This blog post is the first in LRN's “Strengthening the foundation” series, where we dive into research, best practices, and perspectives on building and maintaining ethical corporate culture at the employee, C-suite, and board levels.
The modern-day workforce's desires, demands, and expectations are shifting in the evolving business landscape. Employees seek to work with ethical and meaningful organizations to contribute to a better world and society. Research shows that cultivating an ethical corporate culture is rising in importance when it comes to engagement, talent retention, and overall business performance:
- In a 2021 Deloitte study on the evolving worker-employer relationship, 86% of executives predict employees will increasingly value working for a company with a meaningful mission and an opportunity to make an impact on that mission.
- A recent Gartner survey found that when an organization acted on today’s social issues, the proportion of workers who were considered highly engaged increased from 40% to 60%.
- The LRN Benchmark of Ethical Culture found that companies with the strongest ethical cultures outperform others by up to 40% across all measures of business performance—including customer satisfaction, employee loyalty, innovation, adaptability, and growth.
However, research also suggests a troubling disconnect between what a company says it values and the real-life experience of employees. Case in point: data from the LRN Benchmark of Ethical Culture revealed that individual contributors (people whose job titles are “office, administrative, individual contributor, skilled manual, warehouse, or factory worker”) report the lowest scores across all ethical culture dimensions—including trust, fairness, and belonging. In contrast, senior leadership reports ethical culture scores that are 11 percentage points higher on average. This is especially concerning as individual contributors make up the majority of the workforce. According to Gallup, companies typically have 10 individual contributors for every one manager.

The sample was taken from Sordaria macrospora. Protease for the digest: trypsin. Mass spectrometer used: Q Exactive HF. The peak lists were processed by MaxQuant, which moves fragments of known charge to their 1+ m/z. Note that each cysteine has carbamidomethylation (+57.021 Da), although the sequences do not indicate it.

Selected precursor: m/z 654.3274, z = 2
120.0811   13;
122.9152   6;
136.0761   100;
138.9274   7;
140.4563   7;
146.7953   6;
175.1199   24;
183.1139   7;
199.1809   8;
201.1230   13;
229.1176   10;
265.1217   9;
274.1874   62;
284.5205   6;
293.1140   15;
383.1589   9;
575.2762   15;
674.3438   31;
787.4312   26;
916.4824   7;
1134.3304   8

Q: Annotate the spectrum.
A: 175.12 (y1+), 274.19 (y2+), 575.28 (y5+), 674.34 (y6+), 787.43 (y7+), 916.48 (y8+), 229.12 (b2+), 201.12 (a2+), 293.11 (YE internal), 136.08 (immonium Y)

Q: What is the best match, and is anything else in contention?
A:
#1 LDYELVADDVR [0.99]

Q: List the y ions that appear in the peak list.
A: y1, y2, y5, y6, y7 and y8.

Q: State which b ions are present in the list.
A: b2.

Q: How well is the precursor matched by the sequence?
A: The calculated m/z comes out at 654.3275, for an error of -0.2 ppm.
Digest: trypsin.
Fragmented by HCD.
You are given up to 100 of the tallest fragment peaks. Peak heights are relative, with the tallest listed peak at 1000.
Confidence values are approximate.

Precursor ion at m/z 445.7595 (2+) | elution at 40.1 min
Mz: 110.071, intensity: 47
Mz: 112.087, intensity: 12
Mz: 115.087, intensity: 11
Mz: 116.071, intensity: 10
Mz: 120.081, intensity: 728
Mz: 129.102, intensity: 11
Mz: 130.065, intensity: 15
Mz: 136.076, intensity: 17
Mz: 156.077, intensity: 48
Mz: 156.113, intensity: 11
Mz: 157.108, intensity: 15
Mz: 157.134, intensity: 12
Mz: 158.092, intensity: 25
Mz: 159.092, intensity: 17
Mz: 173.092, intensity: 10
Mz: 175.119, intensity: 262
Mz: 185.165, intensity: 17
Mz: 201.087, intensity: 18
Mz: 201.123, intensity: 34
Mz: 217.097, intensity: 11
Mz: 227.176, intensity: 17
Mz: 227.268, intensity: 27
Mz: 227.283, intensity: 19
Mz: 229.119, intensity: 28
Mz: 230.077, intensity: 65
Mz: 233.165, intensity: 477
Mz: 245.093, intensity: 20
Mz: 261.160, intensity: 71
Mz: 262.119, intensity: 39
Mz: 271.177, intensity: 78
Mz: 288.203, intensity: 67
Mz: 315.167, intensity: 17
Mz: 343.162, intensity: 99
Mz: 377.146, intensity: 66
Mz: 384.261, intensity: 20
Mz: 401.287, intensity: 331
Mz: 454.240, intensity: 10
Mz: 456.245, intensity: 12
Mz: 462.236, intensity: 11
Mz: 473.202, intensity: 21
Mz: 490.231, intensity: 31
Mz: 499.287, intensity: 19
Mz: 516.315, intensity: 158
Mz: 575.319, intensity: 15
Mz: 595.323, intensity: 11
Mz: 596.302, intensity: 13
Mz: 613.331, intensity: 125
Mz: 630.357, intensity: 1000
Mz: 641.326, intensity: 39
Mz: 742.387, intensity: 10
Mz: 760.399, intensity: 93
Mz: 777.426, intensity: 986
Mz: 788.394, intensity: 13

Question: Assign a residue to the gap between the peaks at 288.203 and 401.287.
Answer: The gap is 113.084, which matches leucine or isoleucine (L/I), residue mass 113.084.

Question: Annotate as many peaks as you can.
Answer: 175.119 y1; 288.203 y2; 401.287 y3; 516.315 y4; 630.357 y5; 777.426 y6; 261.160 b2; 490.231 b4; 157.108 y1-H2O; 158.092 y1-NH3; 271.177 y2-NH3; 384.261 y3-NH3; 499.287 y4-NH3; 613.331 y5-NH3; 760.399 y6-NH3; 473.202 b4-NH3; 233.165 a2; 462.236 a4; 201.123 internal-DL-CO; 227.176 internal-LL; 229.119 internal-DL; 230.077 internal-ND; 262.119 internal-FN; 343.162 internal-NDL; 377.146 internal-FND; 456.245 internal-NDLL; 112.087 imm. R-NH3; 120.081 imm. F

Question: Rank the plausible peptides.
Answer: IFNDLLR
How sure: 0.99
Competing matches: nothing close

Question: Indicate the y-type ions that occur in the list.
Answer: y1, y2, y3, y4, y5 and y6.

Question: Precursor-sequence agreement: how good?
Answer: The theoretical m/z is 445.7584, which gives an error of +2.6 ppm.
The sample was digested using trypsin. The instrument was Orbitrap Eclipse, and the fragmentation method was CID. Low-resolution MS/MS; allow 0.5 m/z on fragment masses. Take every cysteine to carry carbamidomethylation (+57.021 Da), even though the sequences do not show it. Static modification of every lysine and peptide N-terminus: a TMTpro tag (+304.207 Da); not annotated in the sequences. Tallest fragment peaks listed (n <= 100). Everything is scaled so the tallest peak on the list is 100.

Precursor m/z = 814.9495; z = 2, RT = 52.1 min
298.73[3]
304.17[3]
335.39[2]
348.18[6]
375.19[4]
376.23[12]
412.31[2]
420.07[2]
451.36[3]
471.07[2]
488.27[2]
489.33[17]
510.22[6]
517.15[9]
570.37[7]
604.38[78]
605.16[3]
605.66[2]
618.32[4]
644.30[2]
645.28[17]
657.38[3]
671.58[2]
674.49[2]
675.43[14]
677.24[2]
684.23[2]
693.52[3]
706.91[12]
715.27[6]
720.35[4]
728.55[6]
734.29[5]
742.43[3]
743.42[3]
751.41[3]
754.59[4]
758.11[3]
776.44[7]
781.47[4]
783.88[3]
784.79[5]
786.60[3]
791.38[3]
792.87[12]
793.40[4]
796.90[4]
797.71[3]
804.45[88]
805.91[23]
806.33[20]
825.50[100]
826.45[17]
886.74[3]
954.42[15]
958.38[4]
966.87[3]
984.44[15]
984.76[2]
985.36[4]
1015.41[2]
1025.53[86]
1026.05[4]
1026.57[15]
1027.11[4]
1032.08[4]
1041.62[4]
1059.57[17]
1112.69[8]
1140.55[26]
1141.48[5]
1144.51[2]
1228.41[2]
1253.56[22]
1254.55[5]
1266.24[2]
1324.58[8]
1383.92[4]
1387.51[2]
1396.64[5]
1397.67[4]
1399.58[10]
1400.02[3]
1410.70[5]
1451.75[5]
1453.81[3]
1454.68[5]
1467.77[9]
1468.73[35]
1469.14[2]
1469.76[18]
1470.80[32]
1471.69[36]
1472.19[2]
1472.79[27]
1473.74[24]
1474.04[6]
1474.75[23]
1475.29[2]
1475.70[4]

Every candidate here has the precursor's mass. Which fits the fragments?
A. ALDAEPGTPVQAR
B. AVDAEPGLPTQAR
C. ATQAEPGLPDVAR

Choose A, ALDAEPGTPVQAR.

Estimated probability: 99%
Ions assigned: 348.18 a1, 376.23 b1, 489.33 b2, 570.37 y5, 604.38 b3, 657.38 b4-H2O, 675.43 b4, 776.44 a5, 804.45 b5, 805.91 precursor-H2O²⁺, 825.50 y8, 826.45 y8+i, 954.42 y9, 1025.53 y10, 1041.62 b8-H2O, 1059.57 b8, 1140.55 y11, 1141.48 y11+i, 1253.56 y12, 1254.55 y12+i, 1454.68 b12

Understanding and investing in the employee experience is foundational to shaping organizational culture, a position we have written about extensively at LRN. Let's explore a few ways that organizations can bridge this divide and strengthen culture in the process.
Mind the gap: Assessing how individual contributors and leaders differ in their experience of culture
There have been many studies around the corporate “leadership divide,” a concept whereby the further up the corporate hierarchy one ranks, the more positive their perceptions of the company culture. According to LRN research, the dimensions of culture with the greatest divergence between senior leaders and individual contributors are:
- Rewards and recognition: The extent to which leaders express appreciation for team members and recognition for how a job is done, not just outcomes achieved.
- Trust: The extent to which employees experience trust (multi-directional) and behaviors that foster trust.
- Performance under pressure: The extent to which ethical standards are upheld when under pressure.